Another interesting donation mystery was solved by one of my colleagues.  As he was going through some donations, he noticed a military bookplate inside the front cover of a book.  After further investigation, he discovered that this particular bookplate meant that the book was once part of the many military libraries that the ALA (American Library Association) created for U.S. soldiers during World War I, both overseas and at military bases in the U.S.  This particular book dated to 1912, which means that it was new during WWI (1914 to 1918).

My final library detective story did not require that I investigate the provenance of a book that I was cataloging, but I did anyway, because that is what makes monotonous work (which cataloging can sometimes be) fun. 

The book that I was cataloging was volume 1 of The Jewish People, Past and Present, published by Jewish Encyclopedic Handbooks in 1946.  Inside this book, I found a letter.  Most of the time, the papers I find inside of books are receipts, bookmarks, or, sometimes, newspaper clippings.  Because this was a letter, I knew that I should read it before throwing it away, just in case it mentioned something significant in regards to the book that I was cataloging.  The letter’s envelope did not have a postage stamp, but did have a postmark that said, “Century of Progress World’s Fair Chicago 1933.”  (Chicago has hosted two World’s Fairs, one in 1893 and the other in 1933.)  Another postmark dated the envelope to “May 17, 1933.”  If the envelope was dated to 1933, that means that the recipient must have thought that his letter was worth saving, since he still had it by 1946, which is when the book that I found the letter in was written.

Overall, the contents of the letter were not particularly interesting.  In it, the writer explained how his business was doing well.  He then asked the recipient to let him know when his graduation was, so that he could try to attend.  I immediately came to the conclusion that this letter was from a father to his son away at college.  I then read the names on the envelope.  Both the sender and the recipient had the same last name, which confirmed my theory.  Furthermore, the sender had a Chicago address, while the recipient had a Champaign, Illinois address.  Since the University of Illinois is in Champaign, and since the sender mentioned a graduation, I guessed that the recipient was a college student there. 

The sender used his own personal letterhead, which said that he was an architect.  This piqued my interest, so I decided to expand my investigation to the internet.  Sure enough, the one search result for his name showed me that a house he built is currently for sale in Illinois.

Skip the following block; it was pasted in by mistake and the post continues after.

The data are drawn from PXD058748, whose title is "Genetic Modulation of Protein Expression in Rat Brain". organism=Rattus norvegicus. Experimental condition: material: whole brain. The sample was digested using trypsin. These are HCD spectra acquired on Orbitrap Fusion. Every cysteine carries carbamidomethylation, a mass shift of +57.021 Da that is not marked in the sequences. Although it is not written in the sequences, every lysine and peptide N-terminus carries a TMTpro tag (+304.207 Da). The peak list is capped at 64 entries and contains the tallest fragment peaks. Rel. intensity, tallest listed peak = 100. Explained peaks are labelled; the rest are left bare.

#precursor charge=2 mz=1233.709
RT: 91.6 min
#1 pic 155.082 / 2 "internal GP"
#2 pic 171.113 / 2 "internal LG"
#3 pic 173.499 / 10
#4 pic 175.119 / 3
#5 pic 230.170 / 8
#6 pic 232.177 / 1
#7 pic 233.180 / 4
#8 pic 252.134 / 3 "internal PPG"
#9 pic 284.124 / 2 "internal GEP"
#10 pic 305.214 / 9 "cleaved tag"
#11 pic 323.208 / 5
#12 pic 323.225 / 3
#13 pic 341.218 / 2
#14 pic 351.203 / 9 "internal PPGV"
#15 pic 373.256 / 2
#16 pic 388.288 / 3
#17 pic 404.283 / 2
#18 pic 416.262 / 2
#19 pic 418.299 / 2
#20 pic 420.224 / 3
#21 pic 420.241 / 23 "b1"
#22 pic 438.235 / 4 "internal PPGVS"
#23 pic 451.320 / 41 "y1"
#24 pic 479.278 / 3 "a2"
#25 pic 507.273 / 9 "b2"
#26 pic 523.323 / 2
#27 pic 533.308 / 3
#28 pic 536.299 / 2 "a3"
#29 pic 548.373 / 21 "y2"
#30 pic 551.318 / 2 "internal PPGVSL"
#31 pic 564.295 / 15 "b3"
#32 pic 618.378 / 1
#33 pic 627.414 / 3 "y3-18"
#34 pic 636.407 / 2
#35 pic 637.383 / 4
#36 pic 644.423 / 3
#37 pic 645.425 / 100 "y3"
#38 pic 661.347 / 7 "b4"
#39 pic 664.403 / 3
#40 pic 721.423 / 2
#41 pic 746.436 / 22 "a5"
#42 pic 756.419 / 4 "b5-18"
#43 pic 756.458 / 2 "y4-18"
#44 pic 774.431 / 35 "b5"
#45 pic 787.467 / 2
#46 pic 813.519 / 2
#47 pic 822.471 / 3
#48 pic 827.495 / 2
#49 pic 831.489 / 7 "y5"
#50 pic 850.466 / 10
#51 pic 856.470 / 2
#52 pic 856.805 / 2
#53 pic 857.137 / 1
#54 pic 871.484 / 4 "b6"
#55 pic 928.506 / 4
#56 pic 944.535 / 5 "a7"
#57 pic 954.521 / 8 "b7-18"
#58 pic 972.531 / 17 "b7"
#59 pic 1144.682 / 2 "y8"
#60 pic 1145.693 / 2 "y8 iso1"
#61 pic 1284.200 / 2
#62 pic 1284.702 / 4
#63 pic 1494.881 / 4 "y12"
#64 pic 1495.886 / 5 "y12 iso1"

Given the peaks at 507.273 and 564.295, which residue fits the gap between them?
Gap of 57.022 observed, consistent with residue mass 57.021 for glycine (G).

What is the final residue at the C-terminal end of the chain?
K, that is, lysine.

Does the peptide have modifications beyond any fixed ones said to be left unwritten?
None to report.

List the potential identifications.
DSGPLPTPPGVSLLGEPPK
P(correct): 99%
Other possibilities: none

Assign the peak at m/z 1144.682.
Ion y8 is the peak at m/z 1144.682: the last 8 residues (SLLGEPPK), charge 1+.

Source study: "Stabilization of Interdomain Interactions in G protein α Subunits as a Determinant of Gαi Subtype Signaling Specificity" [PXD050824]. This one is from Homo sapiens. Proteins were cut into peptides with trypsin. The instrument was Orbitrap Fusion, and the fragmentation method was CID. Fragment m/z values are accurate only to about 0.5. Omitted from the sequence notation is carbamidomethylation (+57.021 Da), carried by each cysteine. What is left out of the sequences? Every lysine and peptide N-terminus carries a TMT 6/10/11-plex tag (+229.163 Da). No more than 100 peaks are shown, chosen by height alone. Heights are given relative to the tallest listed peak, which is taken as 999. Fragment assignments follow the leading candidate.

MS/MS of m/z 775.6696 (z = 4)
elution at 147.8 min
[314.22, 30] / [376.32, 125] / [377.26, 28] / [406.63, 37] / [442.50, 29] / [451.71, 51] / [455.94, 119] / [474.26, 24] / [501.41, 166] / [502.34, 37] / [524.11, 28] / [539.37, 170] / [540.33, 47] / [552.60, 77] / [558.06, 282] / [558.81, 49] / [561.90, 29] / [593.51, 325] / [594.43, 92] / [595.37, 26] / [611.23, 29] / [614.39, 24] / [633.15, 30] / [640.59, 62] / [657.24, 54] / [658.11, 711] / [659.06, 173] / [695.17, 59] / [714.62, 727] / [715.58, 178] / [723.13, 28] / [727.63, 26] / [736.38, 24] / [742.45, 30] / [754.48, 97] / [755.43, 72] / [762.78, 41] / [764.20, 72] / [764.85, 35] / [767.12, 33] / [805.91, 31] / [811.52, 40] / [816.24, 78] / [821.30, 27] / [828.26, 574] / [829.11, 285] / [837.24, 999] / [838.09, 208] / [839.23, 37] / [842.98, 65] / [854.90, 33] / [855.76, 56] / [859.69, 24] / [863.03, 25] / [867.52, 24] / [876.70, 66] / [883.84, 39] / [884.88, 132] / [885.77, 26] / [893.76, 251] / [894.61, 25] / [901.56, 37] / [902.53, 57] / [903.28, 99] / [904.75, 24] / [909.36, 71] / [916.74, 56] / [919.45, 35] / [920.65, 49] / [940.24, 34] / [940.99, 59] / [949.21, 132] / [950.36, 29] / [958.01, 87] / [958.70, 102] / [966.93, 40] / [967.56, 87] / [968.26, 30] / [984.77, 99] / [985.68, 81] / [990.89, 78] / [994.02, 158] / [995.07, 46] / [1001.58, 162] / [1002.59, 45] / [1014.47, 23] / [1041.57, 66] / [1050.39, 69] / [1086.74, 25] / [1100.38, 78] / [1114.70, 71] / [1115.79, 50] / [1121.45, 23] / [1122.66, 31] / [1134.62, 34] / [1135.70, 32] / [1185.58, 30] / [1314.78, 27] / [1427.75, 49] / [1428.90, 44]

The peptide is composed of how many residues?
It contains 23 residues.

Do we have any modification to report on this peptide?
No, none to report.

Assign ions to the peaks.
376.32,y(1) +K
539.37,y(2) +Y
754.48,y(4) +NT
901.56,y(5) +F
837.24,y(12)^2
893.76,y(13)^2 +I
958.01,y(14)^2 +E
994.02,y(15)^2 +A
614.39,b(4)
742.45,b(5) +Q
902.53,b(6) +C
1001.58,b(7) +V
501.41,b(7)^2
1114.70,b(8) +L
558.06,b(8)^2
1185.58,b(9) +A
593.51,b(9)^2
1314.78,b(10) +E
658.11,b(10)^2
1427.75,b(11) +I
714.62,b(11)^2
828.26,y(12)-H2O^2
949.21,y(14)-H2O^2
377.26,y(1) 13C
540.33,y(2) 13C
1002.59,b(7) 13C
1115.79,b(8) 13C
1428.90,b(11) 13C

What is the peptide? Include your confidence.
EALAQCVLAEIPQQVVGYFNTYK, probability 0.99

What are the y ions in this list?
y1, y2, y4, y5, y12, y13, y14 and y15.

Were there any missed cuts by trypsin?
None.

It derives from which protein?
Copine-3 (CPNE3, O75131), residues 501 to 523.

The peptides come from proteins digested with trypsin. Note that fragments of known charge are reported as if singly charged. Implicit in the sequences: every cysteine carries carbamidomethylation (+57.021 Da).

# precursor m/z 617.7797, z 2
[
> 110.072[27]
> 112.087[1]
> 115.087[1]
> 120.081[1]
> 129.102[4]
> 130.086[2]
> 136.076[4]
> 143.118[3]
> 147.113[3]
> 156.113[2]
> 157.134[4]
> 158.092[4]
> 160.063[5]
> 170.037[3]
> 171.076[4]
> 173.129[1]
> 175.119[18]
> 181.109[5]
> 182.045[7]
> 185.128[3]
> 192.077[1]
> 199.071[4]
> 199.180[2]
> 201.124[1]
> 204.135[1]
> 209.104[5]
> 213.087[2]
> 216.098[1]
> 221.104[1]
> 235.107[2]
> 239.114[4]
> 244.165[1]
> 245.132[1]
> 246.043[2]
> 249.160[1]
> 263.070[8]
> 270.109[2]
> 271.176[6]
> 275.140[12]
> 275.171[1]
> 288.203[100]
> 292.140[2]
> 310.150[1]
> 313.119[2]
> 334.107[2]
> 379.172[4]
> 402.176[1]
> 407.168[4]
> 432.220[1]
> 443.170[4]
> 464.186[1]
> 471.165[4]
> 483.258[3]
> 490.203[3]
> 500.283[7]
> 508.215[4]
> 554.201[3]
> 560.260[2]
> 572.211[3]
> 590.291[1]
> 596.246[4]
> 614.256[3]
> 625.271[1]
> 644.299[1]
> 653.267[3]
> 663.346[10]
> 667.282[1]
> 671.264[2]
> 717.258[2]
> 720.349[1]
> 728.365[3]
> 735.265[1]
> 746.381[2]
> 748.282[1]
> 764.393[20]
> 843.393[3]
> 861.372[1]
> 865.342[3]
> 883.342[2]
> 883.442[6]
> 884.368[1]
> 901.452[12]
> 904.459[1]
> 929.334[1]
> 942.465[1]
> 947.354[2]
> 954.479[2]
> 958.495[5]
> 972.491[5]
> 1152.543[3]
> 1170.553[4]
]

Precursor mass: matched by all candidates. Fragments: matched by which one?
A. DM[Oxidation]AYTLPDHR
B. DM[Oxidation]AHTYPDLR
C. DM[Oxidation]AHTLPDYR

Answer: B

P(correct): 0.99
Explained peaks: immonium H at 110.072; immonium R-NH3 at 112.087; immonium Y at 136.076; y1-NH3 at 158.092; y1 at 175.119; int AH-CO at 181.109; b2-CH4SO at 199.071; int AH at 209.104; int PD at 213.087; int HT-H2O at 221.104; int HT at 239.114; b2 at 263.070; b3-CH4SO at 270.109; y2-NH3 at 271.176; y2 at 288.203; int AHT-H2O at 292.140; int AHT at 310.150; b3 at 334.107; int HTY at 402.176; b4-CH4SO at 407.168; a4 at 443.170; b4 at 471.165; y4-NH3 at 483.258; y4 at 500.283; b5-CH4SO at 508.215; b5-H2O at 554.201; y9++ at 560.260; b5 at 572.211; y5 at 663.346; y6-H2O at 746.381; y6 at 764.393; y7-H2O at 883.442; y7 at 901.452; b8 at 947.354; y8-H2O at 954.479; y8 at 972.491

I then proceeded to Google the recipient’s name.  The result was a University of Illinois graduation list from 1933, which showed that the recipient received a Bachelor of Science degree in Architecture that year.  I then concluded that the recipient decided to become an architect because his father was one.

Searching the recipient’s name also brought me a link to the history of a Chicago-area synagogue.  Since I found the letter in a book about Jewish history, this did not surprise me.  I learned that one of the art pieces in the synagogue was dedicated in memory of the recipient, after he deceased, because he was a member of that synagogue.

Finally, my search led me to the 1930 United States census, which is freely accessible to the public, since all U.S. censuses become public after 70 years (next year, the 1950 census will be made public).  This final search showed me that the sender and recipient of the letter were actually brothers, not father and son!

Isn’t it amazing how much you can learn about strangers just from one letter?

Since this post includes war books, here is a photo of a 1943 book I found while cataloging. It mentions how books were made of poorer paper quality during WWII to help the war effort.

*November 29, 2019 Update: I was able to track down the grandson of the recipient of the 1933 letter and return it to him!

Sources and Further Reading

“1917.” American Library Association. http://www.ala.org/aboutala/1917 (accessed November 16, 2019).

“Meeting of the Board of Trustees of the University of Illinois, June 16, 1933, with Emergency Meeting of June 27, 1933.” University of Illinois Archives. https://archives.library.illinois.edu/erec/University%20Archives/0101802/02_volume_sections/1932-1934/14_meeting_1933-06-16.pdf (accessed November 16, 2019).

“United States Census, 1930.” www.familysearch.org (accessed November 16, 2019).